DETAILED DESCRIPTION

In the following detailed description, numerous specific details are set forth by way of examples in order to provide a thorough understanding of the relevant teachings. However, it should be apparent to those skilled in the art that the present teachings may be practiced without such details. In other instances, well known methods, procedures, components, and/or circuitry have been described at a relatively high-level, without detail, in order to avoid unnecessarily obscuring aspects of the present teachings.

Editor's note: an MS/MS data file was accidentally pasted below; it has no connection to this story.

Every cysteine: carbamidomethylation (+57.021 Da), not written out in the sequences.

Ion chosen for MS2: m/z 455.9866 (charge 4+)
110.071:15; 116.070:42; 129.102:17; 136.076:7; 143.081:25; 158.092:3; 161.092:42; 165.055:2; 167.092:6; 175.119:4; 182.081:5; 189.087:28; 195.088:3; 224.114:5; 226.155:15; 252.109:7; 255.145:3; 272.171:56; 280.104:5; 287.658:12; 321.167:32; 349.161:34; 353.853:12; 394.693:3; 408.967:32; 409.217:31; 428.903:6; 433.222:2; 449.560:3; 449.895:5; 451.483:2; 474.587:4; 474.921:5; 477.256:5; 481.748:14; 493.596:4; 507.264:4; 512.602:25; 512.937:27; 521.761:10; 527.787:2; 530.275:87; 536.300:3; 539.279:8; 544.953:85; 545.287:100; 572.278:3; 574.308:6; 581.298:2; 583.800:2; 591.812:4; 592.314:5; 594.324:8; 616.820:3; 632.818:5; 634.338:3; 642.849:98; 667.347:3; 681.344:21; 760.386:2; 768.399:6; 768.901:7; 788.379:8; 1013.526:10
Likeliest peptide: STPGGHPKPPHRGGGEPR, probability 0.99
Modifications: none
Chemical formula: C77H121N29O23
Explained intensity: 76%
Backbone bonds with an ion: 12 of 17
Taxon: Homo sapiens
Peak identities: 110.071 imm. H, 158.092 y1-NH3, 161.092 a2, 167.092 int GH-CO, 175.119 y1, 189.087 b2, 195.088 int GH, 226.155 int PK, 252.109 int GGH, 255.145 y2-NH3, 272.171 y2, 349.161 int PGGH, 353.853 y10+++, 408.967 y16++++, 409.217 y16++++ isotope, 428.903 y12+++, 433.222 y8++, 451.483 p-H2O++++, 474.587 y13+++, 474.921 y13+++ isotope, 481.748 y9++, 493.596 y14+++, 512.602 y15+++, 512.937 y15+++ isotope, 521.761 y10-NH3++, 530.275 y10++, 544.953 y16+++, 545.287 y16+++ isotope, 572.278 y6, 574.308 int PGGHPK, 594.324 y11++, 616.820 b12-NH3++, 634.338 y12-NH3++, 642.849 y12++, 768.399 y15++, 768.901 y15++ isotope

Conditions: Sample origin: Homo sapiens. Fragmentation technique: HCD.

The various examples disclosed herein generally relate to methods and systems of better optimizing the activation and duration of support circuitry for memory cells in a memory array. The term support circuitry, as used herein, relates to circuits outside the memory array that provide access to the memory cells, such as decoders, drivers, sense-amps, etc., that are used in connection with the word-line and/or bit-line path of a memory array. Instead of being controlled by an external controller, the support circuitry is, at least in part, controlled internally by the memory circuit (e.g., semiconductor chip) itself. The activation, duration, and/or regulation of the support circuitry are based on tracked conditions of the memory circuit, such as temperature, voltage, performance degradation, and the like. By regulating the support circuitry based on the tracked conditions of the memory circuit, the power consumption is reduced and the overall reliability of the memory circuit is improved, thereby better optimizing the performance of the memory circuit.